There are various kinds of circuit breakers. Such as regular circuit breakers, AFCI breakers, GFCI breakers, and others. Our topic for today is the AFCI breakers. One must know where to use them.
Although the answer has to be a bit brief, in short, it is dictated by the NEC that, AFCIs are required to be installed in all 120-volt, single-phase, 15 and 20-ampere branch circuits, which supply electricity to any room or area of the said household.
This article will detail the entirety of the proper use case for AFCI breakers, as well as talk about scenarios where they may not be needed.
Where is Arc Fault Breakers Required?
Arc fault circuit breakers are required for any and all dwelling units or habitable spaces.
Dwelling units include any households, flats, dormitories, hotels, motels, and structures of the sort, and are required to be protected by the arc fault circuit breaker standard mandated by the NEC.
Locations where AFCI is Required
- Any habitable space within a structure, such as a dorm room, hotel room, bedroom, etc.
- Due to new National Electrical Code (NEC) standards, kitchen and laundry rooms can no longer be excluded from AFCI protection.
- Any 120-volt single-phase power supply, or any 15-ampere and 20-ampere branch circuit, which supplies power to any outlet or a device situated in a habitable space have to be protected by AFCI devices.
- Branch circuit extensions or modifications into any dwelling unit or a habitable space must be subjected to arc fault breaker protection.
- It is required by most modern refrigerator circuits are provided with a dedicated 20-ampere circuit. If the outlet is within 6 feet of a sink or located in a garage or basement, it would require AFCI protection.
Where is Arc Fault Breakers Not Necessary?
Not every structure or building with an electrical power supply requires AFCI protection. Any space within a structure that does not identify as a habitable space can be exempted from using the AFCI.
Locations where AFCI is not Required
- Any commercial or industrial space does not require the use of an arc fault circuit breaker.
- Bathrooms and toilets are excluded from the list of locations for AFCI protection.
- It is not required to use arc fault circuit breakers for any outlet or device which is situated outside of the residence.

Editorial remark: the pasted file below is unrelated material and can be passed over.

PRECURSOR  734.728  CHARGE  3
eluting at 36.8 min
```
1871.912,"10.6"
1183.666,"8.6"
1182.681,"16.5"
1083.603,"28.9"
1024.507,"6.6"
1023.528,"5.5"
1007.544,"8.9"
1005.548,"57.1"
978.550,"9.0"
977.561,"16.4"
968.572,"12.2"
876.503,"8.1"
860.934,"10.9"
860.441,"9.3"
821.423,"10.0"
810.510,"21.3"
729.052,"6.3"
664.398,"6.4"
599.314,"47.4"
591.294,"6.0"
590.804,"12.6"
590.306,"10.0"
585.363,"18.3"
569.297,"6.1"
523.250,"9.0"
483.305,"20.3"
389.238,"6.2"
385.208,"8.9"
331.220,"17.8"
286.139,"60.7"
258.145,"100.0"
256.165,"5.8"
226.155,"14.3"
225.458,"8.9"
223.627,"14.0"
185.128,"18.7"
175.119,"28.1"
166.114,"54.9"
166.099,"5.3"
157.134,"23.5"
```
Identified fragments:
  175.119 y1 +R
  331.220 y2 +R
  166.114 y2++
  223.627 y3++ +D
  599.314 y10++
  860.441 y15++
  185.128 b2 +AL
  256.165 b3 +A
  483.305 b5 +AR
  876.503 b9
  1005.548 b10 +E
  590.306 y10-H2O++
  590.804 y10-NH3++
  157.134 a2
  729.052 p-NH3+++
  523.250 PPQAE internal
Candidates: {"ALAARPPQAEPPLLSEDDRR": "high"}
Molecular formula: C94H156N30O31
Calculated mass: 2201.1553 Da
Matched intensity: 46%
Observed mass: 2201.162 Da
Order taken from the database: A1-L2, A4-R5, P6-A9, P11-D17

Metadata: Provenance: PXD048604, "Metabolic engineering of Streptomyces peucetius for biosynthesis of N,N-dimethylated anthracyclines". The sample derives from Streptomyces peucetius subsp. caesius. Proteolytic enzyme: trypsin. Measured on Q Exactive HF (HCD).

- Circuits that supply voltages less than 120 volts can be left out of AFCI protection.
- There are several “heat and smoke” alarm systems, which are strictly forbidden to be used in conjunction with an AFCI breaker.
- Telephone or TV signal wiring can be excluded from arc fault breaker protection.
- Garages or yards containing any devices or outlets, do not require the installation of an arc fault circuit breaker.
- If no outlets or devices are installed, AFCI protection is not required for extension wires less than 6 feet in length, other than splicing devices.
An AFCI breaker can often replace a GFCI. But, do GFCI breakers replace GFCI outlets? Yes, it is possible to use them interchangeably.
But in order to get the most out of them, it is important to know where are GFCI breakers required.
What is the Purpose of an Arc Fault Circuit Breaker?
The function of the AFCI is to protect the branch circuit wiring from dangerous arcing faults that could initiate an electrical fire. It is designed to detect arcing electrical faults to help reduce electrical fires.
Unlike a standard circuit breaker detecting overloads and short circuits, an AFCI utilizes advanced electronic technology to “sense” the different arcing conditions.
While there are different technologies employed to measure arcs by the various AFCI manufacturers, the end result is the same, detecting parallel arcs and series arcs.
Since small arcs differ from huge amounts of electrical energy rapidly going to the ground, a typical circuit breaker will not detect the leak.
You can think of arc faults as sparks or small amounts of electrical energy that generate heat but not a large amount of energy flow. Obviously, they can quickly consume nearby wood and plastic to create a fire.
The design of traditional circuit breakers doesn’t allow them to detect arc faults. They only trip when a lot of energy suddenly flows to the ground or passes through the circuit due to a short.
They also fail to extend protection to connected electrical cords or extension cords plugged into wall outlets. Hence, an AFCI breaker in such situations can be a lifesaver.
What is the Difference Between a Ground Fault and an Arcing Fault?
A ground fault is not the same as an arcing fault. A ground fault occurs when electricity leaks to the ground through an appliance or other electrical equipment in use, whether by water, moisture, or another medium.
When that leakage occurs, a ground fault circuit breaker or GFCI outlet is intended to detect it and cut off power to the circuit or outlet. You can wire a GFCI outlet with 3 wires.
When electricity jumps or arcs from one conductor to another as a result of faulty wiring, either in the wall or on an electrical device’s power cord, this is known as an arc fault or “arcing condition.”
Once there have been several arcing incidents, these arcs may start fires. The Arc Fault Circuit Interrupter is made to turn the power off in such situations. A GFCI cannot be replaced by an AFCI. But it can be wired with multiple outlets.
Despite the fact that both provide protection against electrical risks, they are two distinct technologies. You should ask a licensed electrician about the application and what the local electrical code requires if you have any doubts.
In case you wanted to when and where to use AFCI breakers, your query should have been answered by now. You should also know by now, where not to use AFCI breakers as well.
However, if any confusion arises regarding the validity of using an AFCI breaker in any certain scenario, feel free to consult with a professional electrician to make sure that you are taking the right decision.